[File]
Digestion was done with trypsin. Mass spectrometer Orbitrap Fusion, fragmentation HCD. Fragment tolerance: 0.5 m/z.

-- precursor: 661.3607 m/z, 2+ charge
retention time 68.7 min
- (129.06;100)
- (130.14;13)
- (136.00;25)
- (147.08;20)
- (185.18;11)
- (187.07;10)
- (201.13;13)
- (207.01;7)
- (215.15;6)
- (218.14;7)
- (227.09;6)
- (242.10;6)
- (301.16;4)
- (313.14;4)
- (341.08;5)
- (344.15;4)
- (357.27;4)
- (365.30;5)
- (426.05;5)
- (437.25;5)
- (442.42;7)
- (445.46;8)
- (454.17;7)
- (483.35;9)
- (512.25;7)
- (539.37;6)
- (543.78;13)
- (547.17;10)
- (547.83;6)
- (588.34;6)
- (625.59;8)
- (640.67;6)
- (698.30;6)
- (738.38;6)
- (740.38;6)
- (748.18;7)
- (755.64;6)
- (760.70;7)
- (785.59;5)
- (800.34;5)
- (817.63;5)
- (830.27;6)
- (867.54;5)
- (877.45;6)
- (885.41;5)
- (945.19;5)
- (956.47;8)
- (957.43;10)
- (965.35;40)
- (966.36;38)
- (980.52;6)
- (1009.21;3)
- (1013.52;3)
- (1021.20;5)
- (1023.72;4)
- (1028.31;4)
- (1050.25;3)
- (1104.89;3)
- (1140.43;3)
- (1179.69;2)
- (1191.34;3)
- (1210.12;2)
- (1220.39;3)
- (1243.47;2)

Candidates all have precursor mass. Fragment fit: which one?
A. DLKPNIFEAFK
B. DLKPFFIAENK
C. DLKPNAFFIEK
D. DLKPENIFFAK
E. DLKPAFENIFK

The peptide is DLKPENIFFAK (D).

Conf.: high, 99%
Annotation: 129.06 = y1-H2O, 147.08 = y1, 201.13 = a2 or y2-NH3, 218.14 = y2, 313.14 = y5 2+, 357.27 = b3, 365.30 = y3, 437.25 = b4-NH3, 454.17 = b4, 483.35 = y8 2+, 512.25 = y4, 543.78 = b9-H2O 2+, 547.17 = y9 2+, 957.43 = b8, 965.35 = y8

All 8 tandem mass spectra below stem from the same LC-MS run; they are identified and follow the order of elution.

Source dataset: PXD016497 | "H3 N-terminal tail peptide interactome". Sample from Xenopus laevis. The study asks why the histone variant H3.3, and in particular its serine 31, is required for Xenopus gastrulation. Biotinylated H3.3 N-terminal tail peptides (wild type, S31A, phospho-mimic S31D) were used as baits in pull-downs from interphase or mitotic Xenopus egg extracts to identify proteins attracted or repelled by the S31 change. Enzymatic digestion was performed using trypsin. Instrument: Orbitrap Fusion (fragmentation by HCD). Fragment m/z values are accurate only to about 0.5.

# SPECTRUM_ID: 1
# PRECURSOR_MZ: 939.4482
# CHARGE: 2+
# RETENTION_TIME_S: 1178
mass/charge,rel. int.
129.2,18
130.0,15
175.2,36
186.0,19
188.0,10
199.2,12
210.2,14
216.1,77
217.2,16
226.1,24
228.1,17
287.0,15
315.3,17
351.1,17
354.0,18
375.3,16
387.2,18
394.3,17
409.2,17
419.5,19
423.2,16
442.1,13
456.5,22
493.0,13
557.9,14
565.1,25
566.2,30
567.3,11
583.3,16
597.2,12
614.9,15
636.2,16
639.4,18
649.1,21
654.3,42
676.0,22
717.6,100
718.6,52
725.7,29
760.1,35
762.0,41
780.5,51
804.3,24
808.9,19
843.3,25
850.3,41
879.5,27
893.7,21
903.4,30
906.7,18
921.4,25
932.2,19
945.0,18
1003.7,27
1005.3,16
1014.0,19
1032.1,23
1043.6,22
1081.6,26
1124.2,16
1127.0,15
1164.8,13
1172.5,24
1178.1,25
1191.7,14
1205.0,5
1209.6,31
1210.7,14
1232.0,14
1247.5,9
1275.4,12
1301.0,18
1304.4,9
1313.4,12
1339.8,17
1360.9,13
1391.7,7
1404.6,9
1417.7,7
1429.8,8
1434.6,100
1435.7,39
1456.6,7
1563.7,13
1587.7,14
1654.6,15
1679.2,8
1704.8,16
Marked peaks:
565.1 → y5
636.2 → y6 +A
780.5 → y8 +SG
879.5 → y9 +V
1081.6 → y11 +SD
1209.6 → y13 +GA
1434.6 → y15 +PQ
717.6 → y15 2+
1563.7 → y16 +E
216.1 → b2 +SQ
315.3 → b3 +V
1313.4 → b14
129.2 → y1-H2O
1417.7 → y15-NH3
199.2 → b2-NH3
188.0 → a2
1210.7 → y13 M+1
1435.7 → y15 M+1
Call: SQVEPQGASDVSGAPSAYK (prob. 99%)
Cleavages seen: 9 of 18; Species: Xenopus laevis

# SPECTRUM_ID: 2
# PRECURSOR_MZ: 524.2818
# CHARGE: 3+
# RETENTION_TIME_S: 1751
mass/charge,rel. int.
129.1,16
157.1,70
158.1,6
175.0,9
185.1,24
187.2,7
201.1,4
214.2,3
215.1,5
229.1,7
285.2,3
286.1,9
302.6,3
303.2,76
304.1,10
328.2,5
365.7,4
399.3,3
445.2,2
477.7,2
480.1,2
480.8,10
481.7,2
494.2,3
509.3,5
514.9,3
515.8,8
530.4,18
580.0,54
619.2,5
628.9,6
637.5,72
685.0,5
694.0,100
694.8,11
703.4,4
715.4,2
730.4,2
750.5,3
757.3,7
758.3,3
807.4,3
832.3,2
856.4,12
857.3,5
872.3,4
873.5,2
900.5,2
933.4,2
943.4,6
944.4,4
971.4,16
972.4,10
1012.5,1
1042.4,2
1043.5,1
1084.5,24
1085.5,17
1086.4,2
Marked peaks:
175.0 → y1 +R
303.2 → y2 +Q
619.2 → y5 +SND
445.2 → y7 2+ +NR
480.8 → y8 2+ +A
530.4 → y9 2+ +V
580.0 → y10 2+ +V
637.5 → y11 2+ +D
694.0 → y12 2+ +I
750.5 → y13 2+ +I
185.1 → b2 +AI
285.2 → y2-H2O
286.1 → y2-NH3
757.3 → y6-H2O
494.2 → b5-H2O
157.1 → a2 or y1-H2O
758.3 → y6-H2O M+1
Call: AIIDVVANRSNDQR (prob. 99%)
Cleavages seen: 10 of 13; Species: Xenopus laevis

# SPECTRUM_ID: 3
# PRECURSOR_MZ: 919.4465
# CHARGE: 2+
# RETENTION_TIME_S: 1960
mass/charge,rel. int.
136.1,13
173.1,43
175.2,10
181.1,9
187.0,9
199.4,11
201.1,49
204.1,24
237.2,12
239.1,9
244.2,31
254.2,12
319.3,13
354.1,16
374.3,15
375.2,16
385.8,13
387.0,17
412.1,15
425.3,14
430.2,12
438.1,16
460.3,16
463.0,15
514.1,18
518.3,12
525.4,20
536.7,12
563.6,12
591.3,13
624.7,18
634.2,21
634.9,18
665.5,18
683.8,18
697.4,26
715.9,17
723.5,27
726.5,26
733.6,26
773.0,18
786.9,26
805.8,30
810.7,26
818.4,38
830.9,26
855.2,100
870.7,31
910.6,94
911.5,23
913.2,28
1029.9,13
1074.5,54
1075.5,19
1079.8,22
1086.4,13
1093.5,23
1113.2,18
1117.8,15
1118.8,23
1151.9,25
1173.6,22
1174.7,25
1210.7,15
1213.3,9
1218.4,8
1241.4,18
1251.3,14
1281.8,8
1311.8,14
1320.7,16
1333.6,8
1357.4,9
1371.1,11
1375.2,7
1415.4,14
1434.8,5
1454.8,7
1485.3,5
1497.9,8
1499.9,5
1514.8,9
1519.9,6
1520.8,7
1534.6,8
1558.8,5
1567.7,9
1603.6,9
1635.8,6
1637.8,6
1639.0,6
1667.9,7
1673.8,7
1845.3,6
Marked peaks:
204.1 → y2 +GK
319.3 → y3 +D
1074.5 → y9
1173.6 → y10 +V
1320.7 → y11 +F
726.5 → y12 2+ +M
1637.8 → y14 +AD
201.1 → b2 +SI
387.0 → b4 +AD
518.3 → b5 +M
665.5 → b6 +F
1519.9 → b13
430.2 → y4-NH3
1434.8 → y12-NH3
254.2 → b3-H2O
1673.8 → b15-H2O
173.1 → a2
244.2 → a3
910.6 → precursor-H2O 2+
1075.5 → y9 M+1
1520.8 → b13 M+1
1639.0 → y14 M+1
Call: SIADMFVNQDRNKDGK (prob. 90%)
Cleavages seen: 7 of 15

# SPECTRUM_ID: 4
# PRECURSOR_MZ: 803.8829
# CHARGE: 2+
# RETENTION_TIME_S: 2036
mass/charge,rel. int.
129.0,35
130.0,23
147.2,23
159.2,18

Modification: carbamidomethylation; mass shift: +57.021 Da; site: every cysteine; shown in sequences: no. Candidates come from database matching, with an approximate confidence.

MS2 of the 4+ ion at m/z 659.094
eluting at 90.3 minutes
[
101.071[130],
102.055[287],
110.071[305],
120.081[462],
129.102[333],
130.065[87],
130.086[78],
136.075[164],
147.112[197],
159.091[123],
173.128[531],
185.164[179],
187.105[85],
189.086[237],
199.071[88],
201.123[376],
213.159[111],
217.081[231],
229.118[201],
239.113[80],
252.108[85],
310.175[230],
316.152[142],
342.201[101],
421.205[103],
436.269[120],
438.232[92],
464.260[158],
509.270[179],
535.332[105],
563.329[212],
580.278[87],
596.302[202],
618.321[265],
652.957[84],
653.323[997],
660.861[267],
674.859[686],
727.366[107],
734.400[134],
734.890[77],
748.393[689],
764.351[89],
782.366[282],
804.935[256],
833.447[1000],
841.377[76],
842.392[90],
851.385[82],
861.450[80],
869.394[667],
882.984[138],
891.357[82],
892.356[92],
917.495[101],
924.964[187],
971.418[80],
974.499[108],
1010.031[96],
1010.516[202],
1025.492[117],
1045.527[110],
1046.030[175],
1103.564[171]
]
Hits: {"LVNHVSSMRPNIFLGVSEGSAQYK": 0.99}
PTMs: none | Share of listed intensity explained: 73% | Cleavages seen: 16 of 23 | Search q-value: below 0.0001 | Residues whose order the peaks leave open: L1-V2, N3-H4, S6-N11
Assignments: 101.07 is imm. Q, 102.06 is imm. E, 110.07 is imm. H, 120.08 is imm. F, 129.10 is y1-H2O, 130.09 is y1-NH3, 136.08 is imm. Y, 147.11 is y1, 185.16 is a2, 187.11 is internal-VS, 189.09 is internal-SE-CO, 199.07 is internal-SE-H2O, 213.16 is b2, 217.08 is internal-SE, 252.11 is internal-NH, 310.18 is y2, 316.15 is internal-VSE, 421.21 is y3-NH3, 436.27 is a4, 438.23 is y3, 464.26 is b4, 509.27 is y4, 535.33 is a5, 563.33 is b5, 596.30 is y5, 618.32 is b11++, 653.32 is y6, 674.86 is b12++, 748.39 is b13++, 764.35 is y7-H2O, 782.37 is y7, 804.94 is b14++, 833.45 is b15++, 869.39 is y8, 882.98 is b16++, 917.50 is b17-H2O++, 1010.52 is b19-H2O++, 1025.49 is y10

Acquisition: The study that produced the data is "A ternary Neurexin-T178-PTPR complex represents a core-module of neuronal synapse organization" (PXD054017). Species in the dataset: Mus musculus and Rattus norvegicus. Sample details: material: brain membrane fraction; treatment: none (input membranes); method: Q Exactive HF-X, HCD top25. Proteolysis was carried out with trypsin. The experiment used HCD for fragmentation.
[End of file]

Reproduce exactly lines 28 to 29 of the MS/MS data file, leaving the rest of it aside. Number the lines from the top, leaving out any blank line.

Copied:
- (512.25;7)
- (539.37;6)